Bill Richardson is also of concern to Clinton:

Although emissaries of Sen. Hillary Rodham Clinton (D-N.Y.) are still preaching the inevitability of her nomination, Democrats in general do not want the process closed or the field limited. There is new interest in New Mexico Gov. Bill Richardson. As a Westerner and a Mexican-American, Richardson is seen as strong in the newly decisive swing states of Arizona, Colorado, Nevada and his own New Mexico. His hope is the new Nevada caucuses, which are scheduled between the Iowa caucuses and the New Hampshire primary.

They also believe Edwards has been slipping as this has been turning more into a Clinton vs. Obama race, but Ann Coulter’s slur has helped Edwards among Democrats:

Former Sen. John Edwards (D-N.C.) had been slipping as the Obama-Hillary contest became a two-way race, but he received help at CPAC when columnist Ann Coulter used the term “faggot” during a reference to Edwards. So hated is Coulter on the left that it was probably the best publicity he’d received in months. His campaign was soliciting donations over the event almost immediately after it occurred, sending e-mails to supporters that included a video clip of Coulter’s insulting him.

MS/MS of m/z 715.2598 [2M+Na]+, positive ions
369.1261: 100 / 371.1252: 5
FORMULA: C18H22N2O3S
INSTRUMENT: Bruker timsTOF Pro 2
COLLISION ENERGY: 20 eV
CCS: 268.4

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4 Comments

  1. 1
    cadmium says:

    I think that Richardson is basically running to be VP on the Clinton ticket.

  2. 2
    David N says:

    We liberals here in Kansas — yes ,
    there are actually some of us here
    in the Land Of Oz do not buy into
    this ” Hillary is inevitable ” plot
    laid out by her and her campaign.

    Yes, Bill Richardson WOULD be an
    excellent VP. however the fact is
    that he should could and hopefully
    will be our eventual nominee for
    President.

    On issues as diverse as Cilil
    Rights , Civil Liberties , our
    Health Care , nature and the
    economy not one other candidate
    stands as tall and firm for ALL
    of us as Bill Richardson does.

    Just my 3 cents worht here.

  3. 3
    Ron Chusid says:

    No, Hillary is not ineveitable. (The only things that are inevitable are death and taxes, and the Republicans seem to be trying to bring about more of the former in the hopes of somehow eliminating the latter.)

    Clinton has a strong lead, but there’s a lot of time to go. Richardson has a considerable uphill battle, but stranger things have happened.

  4. 4